Lesley Blanch: a life that escaped 'the boredom of convention'

Georgia de Chamberet
Opinion - Books Thursday, 01 June 2017

Georgia de Chamberet reports on editing the autobiographical work of her godmother, the remarkable writer and traveller Lesley Blanch

The life of Lesley Blanch - writer, historian and traveller - spanned the greater part of the 20th century. Born in 1904 before the first TV broadcast, she lived to see her website launched, a year before her death in 2007. Her book The Wilder Shores of Love - about four 19th-century European women who found love and adventure abroad - became an instant classic when it was published in 1954. It has never gone out of print in English.

To be obsessed with Russian and Middle Eastern culture and history in the 1950s was unorthodox. As was her 18-year marriage to novelist Romain Gary: she accepted her husband's infidelities, and he let her go off on her travels. Lesley and my artist-writer mother, Gael Elton Mayo, met in New York in 1951 through their Polish-Russian husbands. Both were exceedingly pretty and precocious. They remained close despite their gypsy lifestyles. When my mother died of cancer in 1992, my godmother became home from home.

Her little pink house in Garavan, on the French-Italian border, was surrounded by an aromatic Mediterranean jungle. It was filled with treasures from Lesley's travels: Russian icons, samovars, Qajar paintings and rugs from Persia and Turkey, exotica from India. Divans and the scent of incense and jasmine enhanced the atmosphere.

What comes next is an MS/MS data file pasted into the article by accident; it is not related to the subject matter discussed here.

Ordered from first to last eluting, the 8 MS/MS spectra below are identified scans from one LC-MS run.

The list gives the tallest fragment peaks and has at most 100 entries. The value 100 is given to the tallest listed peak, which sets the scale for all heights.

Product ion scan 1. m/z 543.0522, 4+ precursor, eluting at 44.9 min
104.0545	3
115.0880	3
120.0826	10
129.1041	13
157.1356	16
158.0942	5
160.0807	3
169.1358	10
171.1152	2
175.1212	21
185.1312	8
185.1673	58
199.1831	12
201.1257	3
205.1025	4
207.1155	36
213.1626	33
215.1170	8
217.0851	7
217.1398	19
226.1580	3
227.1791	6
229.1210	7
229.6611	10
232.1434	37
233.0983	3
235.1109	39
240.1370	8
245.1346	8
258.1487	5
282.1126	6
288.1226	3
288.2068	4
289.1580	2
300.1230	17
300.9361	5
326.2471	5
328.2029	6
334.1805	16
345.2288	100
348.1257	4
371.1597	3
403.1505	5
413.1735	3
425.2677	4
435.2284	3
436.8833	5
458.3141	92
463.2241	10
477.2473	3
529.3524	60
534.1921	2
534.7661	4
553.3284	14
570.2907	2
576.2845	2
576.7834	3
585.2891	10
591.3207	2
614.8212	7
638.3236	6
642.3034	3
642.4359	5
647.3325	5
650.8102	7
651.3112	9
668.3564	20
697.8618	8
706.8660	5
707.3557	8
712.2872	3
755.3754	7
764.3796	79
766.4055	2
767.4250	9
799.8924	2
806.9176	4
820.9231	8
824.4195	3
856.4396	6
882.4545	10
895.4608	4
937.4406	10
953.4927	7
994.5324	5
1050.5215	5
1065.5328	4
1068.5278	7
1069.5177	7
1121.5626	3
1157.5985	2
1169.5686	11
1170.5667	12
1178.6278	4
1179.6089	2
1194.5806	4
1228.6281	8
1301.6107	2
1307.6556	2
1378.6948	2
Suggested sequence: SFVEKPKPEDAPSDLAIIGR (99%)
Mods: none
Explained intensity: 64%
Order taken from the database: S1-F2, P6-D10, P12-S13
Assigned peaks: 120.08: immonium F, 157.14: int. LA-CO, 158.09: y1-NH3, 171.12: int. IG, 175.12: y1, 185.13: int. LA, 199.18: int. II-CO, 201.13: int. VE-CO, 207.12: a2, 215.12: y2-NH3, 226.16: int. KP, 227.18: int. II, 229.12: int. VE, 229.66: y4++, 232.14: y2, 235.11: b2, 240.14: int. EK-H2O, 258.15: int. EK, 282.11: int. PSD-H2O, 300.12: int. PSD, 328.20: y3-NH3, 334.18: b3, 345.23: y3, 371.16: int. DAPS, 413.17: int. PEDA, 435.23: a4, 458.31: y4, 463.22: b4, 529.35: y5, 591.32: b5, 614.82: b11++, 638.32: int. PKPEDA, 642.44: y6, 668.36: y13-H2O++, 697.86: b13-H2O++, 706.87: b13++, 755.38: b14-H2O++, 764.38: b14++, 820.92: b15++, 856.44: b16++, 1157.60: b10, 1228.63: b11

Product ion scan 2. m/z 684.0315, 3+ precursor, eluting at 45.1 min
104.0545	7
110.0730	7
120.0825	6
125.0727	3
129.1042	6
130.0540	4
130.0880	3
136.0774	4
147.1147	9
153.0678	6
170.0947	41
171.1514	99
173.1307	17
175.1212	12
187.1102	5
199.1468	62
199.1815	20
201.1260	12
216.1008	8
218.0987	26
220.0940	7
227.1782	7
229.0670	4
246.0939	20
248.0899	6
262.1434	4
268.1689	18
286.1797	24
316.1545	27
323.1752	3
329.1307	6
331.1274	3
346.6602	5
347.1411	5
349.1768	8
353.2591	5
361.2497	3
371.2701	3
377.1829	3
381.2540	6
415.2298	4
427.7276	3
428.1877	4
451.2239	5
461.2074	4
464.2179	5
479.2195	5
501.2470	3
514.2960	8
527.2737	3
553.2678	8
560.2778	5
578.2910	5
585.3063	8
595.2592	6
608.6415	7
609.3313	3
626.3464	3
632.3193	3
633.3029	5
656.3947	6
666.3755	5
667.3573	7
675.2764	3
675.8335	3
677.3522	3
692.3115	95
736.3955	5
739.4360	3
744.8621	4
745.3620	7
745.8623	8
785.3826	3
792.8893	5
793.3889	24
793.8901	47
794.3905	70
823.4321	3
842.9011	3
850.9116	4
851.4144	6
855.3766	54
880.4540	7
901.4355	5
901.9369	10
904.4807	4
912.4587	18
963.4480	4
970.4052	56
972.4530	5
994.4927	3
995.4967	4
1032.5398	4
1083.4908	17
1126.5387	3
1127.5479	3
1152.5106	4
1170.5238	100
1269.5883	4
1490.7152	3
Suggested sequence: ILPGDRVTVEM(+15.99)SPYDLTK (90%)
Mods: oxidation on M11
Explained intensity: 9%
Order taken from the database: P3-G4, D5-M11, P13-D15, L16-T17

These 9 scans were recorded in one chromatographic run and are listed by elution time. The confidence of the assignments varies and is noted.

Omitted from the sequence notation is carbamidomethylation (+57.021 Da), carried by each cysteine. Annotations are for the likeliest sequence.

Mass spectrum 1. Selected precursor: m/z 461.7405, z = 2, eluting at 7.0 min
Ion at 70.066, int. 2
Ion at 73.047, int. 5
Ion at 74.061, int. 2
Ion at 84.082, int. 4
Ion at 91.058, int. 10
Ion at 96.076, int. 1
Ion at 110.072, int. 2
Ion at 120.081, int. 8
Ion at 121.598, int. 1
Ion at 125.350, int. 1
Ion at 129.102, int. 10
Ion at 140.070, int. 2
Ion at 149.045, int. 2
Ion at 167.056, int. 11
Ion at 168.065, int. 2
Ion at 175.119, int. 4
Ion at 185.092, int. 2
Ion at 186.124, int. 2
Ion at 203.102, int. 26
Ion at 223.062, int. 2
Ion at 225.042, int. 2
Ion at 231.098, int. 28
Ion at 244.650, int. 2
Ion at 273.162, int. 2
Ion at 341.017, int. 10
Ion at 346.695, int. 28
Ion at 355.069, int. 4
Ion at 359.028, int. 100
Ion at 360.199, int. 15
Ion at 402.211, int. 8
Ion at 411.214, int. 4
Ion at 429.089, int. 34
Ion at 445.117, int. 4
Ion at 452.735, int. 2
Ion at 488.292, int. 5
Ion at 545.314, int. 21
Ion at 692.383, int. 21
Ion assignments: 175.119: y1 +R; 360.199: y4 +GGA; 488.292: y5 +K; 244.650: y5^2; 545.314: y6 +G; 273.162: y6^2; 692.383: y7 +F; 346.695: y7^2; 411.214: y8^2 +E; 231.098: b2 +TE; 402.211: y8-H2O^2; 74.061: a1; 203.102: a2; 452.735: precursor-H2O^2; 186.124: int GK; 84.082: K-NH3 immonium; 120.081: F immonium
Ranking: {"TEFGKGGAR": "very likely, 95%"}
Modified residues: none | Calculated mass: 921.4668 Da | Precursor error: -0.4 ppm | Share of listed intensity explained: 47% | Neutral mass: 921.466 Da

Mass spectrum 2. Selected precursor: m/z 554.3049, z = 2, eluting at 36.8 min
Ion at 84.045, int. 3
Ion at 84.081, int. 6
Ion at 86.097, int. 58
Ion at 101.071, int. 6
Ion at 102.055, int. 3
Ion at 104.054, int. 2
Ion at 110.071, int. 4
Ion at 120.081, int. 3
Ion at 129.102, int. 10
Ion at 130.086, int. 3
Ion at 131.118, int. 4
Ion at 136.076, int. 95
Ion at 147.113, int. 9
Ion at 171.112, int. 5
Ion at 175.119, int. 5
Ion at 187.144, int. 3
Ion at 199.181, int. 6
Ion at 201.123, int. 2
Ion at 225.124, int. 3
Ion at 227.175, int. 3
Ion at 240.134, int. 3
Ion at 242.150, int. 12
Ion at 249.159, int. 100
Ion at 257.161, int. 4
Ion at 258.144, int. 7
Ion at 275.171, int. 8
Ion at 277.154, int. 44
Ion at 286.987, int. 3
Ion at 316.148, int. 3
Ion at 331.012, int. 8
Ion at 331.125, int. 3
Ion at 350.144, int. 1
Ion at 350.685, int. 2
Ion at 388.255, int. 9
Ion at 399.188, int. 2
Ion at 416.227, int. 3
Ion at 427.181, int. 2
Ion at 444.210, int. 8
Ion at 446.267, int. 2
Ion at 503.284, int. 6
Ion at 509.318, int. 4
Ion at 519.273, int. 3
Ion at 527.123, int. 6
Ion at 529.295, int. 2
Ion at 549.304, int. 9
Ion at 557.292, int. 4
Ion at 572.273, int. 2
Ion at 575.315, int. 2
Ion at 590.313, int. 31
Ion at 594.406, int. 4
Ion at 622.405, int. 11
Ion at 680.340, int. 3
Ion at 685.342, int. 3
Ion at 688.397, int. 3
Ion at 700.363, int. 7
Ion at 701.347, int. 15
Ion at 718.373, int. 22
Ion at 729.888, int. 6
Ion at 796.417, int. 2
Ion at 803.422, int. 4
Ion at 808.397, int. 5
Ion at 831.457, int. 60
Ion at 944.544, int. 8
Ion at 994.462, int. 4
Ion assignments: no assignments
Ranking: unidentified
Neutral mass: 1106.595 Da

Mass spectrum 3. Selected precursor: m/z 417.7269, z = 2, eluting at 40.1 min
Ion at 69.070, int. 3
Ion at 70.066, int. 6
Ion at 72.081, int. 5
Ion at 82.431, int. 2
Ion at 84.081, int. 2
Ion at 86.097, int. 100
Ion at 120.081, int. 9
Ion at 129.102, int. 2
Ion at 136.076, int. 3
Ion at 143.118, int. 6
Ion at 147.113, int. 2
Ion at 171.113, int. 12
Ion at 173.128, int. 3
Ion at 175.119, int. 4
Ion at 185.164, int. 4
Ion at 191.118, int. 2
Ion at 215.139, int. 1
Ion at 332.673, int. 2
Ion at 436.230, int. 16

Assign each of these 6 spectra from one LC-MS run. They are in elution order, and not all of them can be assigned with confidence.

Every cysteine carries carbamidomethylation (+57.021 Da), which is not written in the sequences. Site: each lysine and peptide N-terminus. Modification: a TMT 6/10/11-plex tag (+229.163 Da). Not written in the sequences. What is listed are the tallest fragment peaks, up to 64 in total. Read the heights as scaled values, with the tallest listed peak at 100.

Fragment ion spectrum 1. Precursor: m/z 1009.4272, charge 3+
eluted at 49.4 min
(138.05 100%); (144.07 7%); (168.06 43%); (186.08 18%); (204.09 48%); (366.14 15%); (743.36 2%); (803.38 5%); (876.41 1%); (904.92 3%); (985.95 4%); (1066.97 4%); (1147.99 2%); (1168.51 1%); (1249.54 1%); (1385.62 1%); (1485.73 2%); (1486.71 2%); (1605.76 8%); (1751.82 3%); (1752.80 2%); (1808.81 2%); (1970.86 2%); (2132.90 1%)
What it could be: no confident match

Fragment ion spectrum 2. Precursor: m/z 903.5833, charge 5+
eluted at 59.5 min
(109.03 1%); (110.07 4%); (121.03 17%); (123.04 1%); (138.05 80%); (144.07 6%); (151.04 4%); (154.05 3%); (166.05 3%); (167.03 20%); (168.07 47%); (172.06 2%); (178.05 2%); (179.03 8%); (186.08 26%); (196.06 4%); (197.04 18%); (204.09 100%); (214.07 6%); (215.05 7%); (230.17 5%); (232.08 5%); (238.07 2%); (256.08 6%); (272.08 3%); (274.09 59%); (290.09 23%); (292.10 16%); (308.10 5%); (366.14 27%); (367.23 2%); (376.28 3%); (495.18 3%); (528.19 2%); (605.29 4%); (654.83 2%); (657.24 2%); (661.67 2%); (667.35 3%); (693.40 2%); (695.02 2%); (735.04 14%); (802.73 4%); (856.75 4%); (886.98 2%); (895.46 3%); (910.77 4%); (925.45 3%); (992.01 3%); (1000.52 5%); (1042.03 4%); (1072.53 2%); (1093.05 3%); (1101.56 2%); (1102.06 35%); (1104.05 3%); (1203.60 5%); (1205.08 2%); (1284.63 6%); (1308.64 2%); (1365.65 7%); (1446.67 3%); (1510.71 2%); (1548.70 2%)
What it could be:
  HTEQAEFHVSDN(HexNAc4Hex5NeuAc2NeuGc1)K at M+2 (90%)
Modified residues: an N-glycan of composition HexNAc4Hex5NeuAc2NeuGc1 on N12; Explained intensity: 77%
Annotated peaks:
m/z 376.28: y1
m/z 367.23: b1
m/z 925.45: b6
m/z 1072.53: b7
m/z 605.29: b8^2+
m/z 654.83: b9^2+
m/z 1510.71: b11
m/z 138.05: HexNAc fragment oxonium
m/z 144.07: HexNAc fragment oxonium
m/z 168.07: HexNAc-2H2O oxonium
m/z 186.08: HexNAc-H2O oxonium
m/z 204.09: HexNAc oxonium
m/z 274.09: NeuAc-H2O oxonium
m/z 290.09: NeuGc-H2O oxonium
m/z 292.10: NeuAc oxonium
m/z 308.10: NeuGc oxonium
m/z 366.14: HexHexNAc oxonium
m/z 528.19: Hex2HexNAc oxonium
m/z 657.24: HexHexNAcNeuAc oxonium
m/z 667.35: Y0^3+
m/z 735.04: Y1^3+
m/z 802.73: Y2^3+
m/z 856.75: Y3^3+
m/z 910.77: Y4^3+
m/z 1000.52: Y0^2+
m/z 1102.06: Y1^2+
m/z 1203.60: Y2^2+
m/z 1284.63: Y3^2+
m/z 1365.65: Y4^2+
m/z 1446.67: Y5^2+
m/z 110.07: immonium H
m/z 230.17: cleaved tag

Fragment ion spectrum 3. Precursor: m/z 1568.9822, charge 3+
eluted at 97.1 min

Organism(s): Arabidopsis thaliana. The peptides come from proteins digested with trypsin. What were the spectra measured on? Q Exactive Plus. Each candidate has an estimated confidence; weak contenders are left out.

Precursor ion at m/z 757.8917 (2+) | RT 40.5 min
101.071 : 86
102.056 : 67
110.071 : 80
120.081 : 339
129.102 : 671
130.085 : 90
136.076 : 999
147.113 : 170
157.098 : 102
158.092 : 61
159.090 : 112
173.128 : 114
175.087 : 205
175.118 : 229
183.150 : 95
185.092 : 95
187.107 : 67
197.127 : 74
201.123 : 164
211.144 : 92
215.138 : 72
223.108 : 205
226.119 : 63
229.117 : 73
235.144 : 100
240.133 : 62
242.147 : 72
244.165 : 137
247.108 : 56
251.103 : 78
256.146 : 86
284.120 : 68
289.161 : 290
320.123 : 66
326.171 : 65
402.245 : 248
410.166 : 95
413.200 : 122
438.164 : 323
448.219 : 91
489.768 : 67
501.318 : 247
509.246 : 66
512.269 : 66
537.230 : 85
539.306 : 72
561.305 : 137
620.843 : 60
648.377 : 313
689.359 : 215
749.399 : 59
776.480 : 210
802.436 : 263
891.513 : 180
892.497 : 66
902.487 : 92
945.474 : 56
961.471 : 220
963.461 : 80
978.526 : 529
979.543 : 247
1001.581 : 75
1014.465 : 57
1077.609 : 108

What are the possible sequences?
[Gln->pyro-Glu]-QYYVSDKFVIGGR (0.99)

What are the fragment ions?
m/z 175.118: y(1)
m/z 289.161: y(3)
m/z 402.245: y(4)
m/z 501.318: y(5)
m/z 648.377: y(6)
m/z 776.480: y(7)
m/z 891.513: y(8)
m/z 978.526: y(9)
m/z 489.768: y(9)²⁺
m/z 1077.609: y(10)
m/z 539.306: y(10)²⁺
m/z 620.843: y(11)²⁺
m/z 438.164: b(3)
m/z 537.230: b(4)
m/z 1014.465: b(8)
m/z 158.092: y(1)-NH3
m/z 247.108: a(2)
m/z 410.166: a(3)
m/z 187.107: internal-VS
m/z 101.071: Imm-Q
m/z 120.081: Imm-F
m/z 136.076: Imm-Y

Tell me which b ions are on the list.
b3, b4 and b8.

I had worked at Quartet Books for eight years with Stephen Pickles and the late Anthony Blond before founding BookBlast Ltd in 1997. We had reprinted Lesley's vivid, dramatic historical narrative, The Sabres of Paradise: Conquest and Vengeance in the Caucasus, about Imam Shamyl and his fight against Tzarist oppression. We had also reissued her cookery-travel book, Round the World in 80 Dishes. In my teens I had relished The Game of Hearts, Harriette Wilson and Her Memoirs. Lesley's remark in the introduction is typical of her humour: "Today, in America, the courtesan may be said to have been replaced by the psychoanalyst. In place of the alcove there is the analyst's office. But basically the functions of both courtesan and analyst have the same principle. Both offer escape, relaxation and individual attention; both are expensive. And the couch is still there."

Lesley wrote longhand at a desk strewn with books and papers in the living room. On a visit in June 2001, she was fretting about the late delivery of an introduction for a reprint of Isabelle Eberhardt's Journals. So I deciphered her graceful writing and typed it up on my laptop.

For years she had spoken of writing her memoirs, and hopeful biographers hovered, but got nowhere. Lesley began to jot down fragments of reminiscences: working as features editor at British Vogue during World War Two with Lee Miller and Cecil Beaton; 1950s New York and Leo Lerman, Carson McCullers and Simenon; the golden age of Hollywood and Marlene Dietrich; traveller's tales about Mexico, Turkey and Afghanistan. I did not indulge in flattery, having observed what happened to people who "gushed". I occasionally made comments and asked questions, initially received with sharp-edged reserve. Then we began to look forward to our time together.